'Brimstone': Good talent, devilishly confusing PreviewBounty hunter Peter Horton seeks lost souls. Even if he finds them, they're not saved. Although he might be.

October 23, 1998|By David Zurawik | David Zurawik,SUN TELEVISION CRITIC

How many times can network television rewrap the same package and get one more sale out of an old idea?

"Brimstone," a new Fox drama debuting tonight, might sound as if it's never been done before. It stars Peter Horton ("thirtysomething") as a bounty hunter from hell tracking down 113 souls that escaped back to Earth. The escaped souls are among the most vile hell has ever known. Stone is working for the devil, who is not at all happy about the big escape.

But Stone is essentially playing Steve McQueen's role in "Wanted: Dead or Alive" on CBS from 1958 to 1961, with numerous variations on the bounty-hunter formula ever since. Instead of tracking down the souls of dead bad guys in the big city, McQueen did it with living outlaws on the frontier. But, then, our big cities have become the new frontier of prime-time television -- the wild, savage, untamed territory where only lawmen and -women as bad as the bad guys appear on dramas like "NYPD Blue."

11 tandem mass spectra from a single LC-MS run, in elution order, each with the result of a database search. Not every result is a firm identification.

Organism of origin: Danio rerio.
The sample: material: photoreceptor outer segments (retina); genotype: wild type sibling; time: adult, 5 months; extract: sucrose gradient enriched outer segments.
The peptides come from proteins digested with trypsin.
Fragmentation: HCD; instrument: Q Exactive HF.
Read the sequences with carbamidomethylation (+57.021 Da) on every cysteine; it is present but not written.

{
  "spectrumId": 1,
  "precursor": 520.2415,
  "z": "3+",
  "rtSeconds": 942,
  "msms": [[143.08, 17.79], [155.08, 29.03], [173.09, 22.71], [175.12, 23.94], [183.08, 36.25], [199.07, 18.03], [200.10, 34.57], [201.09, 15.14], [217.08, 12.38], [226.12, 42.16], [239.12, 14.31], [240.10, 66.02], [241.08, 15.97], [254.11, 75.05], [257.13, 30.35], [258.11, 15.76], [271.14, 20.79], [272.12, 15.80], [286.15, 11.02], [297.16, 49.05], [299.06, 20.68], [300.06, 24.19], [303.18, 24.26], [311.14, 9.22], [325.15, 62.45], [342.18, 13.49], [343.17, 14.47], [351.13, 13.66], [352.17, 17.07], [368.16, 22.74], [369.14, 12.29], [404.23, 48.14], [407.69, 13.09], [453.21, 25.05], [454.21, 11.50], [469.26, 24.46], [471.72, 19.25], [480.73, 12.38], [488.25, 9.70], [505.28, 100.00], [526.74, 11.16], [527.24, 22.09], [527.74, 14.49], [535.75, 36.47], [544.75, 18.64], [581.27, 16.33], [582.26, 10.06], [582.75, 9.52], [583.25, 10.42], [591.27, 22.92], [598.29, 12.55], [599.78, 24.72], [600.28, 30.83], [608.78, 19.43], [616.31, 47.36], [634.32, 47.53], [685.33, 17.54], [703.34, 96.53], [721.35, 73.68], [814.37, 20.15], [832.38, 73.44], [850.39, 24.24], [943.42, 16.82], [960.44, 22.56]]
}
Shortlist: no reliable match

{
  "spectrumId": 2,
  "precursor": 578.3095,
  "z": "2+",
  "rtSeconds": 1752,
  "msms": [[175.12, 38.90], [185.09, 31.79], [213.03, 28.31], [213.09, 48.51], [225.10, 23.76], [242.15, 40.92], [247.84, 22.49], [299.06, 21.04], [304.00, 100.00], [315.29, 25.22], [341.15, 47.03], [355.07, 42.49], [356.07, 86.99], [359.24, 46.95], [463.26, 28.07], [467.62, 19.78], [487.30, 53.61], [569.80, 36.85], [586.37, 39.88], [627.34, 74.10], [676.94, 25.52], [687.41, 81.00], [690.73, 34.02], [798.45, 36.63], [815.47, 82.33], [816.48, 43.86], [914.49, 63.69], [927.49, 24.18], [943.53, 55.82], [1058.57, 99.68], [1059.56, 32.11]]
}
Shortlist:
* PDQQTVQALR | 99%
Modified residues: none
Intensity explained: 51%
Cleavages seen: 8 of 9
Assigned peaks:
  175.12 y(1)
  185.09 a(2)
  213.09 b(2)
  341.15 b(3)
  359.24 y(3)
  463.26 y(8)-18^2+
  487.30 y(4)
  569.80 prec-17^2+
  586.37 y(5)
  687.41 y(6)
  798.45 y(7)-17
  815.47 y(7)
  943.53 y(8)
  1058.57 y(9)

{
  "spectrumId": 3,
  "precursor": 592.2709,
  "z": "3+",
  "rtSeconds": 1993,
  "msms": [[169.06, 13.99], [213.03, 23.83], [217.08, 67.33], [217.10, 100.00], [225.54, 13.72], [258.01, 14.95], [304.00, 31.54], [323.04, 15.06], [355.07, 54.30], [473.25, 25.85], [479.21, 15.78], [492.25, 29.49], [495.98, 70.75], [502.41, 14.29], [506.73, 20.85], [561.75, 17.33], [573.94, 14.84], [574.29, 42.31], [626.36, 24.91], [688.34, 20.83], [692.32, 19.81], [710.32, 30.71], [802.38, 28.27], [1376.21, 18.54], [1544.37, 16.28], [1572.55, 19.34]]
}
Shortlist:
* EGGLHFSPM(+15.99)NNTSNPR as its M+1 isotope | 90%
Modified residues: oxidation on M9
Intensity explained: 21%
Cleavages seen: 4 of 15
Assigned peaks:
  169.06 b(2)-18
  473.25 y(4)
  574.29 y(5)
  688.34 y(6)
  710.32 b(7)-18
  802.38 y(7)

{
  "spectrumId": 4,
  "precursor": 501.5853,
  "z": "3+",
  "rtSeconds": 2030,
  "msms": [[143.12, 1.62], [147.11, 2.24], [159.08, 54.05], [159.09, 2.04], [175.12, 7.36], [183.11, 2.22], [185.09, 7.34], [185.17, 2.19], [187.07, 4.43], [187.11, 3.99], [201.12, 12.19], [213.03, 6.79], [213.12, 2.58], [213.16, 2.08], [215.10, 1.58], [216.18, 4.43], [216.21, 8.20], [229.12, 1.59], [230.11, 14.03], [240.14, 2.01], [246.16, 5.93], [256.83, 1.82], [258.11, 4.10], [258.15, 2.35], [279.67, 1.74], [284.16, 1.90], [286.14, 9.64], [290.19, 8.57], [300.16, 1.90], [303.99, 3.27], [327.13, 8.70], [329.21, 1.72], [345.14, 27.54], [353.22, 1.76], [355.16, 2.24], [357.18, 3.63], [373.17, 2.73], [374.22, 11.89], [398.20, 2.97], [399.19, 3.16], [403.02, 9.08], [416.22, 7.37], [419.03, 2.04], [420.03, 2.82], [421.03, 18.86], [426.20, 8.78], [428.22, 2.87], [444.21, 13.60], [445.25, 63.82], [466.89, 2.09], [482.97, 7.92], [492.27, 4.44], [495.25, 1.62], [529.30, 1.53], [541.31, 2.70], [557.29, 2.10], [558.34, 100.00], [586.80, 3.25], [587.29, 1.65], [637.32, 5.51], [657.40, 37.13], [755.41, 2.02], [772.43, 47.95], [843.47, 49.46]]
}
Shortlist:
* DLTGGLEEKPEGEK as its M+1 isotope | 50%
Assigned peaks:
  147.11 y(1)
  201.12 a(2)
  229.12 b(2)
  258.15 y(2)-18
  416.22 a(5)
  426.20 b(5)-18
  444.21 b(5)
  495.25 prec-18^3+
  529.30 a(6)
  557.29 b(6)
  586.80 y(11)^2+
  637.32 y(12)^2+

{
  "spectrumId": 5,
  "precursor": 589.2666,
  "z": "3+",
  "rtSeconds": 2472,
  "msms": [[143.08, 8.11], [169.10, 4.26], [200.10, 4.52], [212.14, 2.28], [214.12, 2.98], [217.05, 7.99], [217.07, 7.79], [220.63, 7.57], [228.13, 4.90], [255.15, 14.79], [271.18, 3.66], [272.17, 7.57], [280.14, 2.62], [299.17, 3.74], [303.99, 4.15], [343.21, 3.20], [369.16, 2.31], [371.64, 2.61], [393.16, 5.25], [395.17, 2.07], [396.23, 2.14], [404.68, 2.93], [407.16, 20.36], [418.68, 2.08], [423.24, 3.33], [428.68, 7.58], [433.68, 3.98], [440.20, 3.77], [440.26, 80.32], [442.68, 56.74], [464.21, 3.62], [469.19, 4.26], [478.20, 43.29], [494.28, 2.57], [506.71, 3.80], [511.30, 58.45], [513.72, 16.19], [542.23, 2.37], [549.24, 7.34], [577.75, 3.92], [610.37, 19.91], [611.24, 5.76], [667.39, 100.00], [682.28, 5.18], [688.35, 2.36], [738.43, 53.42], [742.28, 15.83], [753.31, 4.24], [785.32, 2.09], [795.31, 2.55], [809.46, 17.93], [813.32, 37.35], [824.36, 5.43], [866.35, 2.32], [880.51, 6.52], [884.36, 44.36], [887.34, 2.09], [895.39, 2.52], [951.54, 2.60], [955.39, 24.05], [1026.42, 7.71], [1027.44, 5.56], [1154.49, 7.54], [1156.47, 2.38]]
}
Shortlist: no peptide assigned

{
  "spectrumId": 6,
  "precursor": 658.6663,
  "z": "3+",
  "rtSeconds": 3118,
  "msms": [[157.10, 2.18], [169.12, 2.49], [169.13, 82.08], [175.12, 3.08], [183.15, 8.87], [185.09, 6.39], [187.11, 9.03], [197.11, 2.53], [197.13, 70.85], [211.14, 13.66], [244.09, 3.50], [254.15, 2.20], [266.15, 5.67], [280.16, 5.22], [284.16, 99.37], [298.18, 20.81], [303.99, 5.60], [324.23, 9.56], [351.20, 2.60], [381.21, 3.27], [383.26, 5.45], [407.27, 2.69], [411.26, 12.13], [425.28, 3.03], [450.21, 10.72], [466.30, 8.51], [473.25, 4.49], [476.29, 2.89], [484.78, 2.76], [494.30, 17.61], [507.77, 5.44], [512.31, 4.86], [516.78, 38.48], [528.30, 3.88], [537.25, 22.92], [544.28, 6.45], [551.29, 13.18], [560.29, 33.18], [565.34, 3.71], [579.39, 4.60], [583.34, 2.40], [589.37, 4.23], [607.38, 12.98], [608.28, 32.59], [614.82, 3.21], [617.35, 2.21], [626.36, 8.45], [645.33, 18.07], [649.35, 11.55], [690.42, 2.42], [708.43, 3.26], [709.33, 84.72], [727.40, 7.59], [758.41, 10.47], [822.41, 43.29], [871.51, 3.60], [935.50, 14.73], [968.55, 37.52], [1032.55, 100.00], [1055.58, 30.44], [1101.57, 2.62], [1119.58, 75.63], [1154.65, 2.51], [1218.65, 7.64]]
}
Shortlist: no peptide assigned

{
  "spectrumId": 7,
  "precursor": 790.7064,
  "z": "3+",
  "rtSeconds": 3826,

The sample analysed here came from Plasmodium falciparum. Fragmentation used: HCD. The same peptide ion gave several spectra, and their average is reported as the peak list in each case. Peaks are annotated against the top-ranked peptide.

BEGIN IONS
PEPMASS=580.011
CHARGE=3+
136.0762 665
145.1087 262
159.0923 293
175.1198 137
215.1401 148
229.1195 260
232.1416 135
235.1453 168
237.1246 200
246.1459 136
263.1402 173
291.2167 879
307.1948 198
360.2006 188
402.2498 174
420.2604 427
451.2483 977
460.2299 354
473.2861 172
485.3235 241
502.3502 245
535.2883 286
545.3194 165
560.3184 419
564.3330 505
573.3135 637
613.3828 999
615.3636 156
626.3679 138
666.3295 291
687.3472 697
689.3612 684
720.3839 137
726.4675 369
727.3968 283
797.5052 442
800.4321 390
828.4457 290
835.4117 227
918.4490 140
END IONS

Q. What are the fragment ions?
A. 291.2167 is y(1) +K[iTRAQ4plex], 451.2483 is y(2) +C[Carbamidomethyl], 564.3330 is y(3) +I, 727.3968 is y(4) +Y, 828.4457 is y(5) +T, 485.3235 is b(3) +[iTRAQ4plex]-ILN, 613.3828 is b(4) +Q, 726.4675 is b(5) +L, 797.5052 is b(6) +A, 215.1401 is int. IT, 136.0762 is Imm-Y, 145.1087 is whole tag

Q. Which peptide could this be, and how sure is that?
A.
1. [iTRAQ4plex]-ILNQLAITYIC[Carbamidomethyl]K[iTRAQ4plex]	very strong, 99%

There's considerable talent in "Brimstone," with Horton as bounty hunter Ezekiel Stone and Baltimore's Tony-Award-winning John Glover as Satan. But the pilot has big problems, the main one being a weak and confusing script that might take the somewhat complicated premise beyond the grasp of many viewers.

Here's some help with parts of the premise that are not at all clear:

Stone can earn heavenly redemption if he captures all the escaped souls.

Each time he captures a soul, a corresponding tattoo branded on him by the devil vanishes.

Stone, a former police detective, is in hell for avenging his wife's rape by killing her attacker in cold blood.

Each of the escaped souls has supernatural powers that Stone does not possess.

Got all of that? With a better script, you wouldn't need me to explain.

Being a big Glover fan, I once wrote that I would follow a Glover performance -- even one as limited as this -- anywhere. I guess that now means even to hell.

And, so, I will go to Fox Fridays at 8 at least for a couple of weeks of "Brimstone." Overall, the series isn't much, but the devil makes me do it.

** 1/2

TV premiere

What: "Brimstone"

When: 8 to 9 tonight

Where: Fox (WBFF, Channel 45)

Pub Date: 10/23/98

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